Live ponderation: Double Naught Spy Car at Taix, September 2.


When Dick Dale cut "Misirlou" in 1962, few woulda thunk that wild surf instrumentals would rage on forever. But Joe Satriani, the Pixies, John 5 (Rob Zombie's guitarist) and many more continued to ride surf's tide, and on Saturday, longtime L.A. longboarders Double Naught Spy Car hit the tube extremewise in the release party for their new "Moof."

The sight of lap-steel/Telecaster player Paul Lacques, Stratocaster master Marcus Watkins, bassist Marc Doten and drummer Joe Berardi jousting dramatically over their surf (etc.) originals raised speculations as to the reasons for surf's endurance. We tend to think of it as a throwback to a time of fuzzy innocence, but as Quentin Tarantino has often demonstrated, this music can represent a tunnel to darkness and danger.

For one thing, surfing itself, like many exciting activities, is far from safe. Many major surfers have been killed in action, and the National Weather Service reports that U.S. surf zones claimed the lives of 74 swimmers by August 21 of this year alone.

Secondly, surf music shows a special bias toward minor chords. When minors are played quietly ("House of the Rising Sun," anything by Leonard Cohen), the effect is sadness. When those chords are turned up loud and reinforced by pounding drums, the effect is delirious fear.

Third, as in a story by Paul Bowles, lurks the deadly lure of the exotic. Of Arab and Slavic descent, Dick Dale (Richard Mansour) was influenced by his uncle's oud, incorporating minor Arabic scales and buzz-picking techniques into his music. When you hear him play, you feel strangeness, intrigue, forbidden liberation.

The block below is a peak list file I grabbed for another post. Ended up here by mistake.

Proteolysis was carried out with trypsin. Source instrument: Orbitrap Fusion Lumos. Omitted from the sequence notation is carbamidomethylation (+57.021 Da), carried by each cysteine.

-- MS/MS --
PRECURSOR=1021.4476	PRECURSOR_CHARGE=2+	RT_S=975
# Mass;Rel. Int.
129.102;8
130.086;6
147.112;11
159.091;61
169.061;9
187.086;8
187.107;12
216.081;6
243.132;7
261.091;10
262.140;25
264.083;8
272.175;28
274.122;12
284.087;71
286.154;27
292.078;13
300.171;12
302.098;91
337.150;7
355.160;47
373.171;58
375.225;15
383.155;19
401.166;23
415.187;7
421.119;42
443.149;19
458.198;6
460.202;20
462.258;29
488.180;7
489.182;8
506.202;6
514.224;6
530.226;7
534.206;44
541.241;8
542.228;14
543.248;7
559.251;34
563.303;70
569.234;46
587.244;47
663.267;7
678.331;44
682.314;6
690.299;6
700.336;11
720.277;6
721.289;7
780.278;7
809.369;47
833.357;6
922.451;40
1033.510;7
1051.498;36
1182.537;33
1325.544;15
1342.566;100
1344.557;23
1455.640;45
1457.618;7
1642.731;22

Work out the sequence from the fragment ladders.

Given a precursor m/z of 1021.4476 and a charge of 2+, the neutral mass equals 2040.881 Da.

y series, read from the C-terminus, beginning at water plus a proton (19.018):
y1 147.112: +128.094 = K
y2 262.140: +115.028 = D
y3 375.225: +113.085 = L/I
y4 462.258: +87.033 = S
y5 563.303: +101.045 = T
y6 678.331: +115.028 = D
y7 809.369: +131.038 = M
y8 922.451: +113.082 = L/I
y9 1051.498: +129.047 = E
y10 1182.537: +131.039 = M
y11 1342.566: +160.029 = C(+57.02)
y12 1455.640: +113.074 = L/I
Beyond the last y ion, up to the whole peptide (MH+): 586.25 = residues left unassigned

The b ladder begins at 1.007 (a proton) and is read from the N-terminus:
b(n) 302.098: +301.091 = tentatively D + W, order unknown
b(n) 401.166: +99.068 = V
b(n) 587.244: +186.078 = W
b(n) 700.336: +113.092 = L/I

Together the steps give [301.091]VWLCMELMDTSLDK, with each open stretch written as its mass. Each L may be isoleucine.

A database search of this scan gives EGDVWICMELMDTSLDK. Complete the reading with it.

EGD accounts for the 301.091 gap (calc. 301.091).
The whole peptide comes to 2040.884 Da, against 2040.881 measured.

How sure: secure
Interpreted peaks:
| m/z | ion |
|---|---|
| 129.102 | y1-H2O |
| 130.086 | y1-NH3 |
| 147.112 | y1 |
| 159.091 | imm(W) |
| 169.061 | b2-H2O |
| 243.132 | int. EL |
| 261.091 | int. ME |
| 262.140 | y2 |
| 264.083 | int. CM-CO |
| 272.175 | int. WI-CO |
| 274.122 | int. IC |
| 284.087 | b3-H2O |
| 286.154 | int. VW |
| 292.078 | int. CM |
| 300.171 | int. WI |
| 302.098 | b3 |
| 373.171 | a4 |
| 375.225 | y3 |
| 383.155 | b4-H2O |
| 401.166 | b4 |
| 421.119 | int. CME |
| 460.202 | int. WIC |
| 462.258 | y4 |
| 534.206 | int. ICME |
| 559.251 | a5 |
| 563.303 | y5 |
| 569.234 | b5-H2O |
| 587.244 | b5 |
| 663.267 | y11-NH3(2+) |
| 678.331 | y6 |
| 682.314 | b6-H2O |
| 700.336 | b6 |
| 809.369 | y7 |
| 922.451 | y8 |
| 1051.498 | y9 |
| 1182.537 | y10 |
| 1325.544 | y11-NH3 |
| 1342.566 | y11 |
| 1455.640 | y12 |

You also hear the proverbial Left Hand Path, the Way of the Adversary. Dale, like Paul Lacques, Albert King and Jimi Hendrix, played lefty, one of the factors that stamped him with instant otherness. The Latin word for left: sinister.

With Double Naught Spy Car, the sinister was subliminal, the music more crazy than dark, giving the band a subtler power than that of metal bands who brag up front about their brutality and negativity. What we feel in the most affecting music (Rolling Stones, Beethoven, Miles Davis) is the eternal teetering tension between good and evil, beauty and noise, comfort and horror. Lacques especially personified this with his distorto-toned lap-steel, which etched aching melodies only to bend and stretch into wider exorbits and then snap like an overstressed industrial spring, propelling shards of broken clockwork across the room. Watkins took a more aggressive tack, his single-string leads gunning rivets into our heads before he wiped our skulls clean with sweeping minor chords. Doten's round-toned bass and Berardi's rumbling drums pulled off the difficult task of keeping the music together without stiffening the gelatin.

It wasn't all surf, and in line with the collaborative concept of 00SC's new album, it didn't all come from these four. We got tangled ambiguity from guitarist Joe Baiza, lush lyricism from keyboardist Danny McGough, strutting 12-string dandyism from guitarist Chris Lawrence, gutty R&B from saxist Vince Meghrouni (whilst Doten plucked tribute to CSNY), country sophistication from guitarist Elvis Kuehn.

So, in the compact, baroque-carpeted ballroom of an old French restaurant, we got a lot of music, a lot of contradictions, a chance to dance and food for thought. For free. But buy the record.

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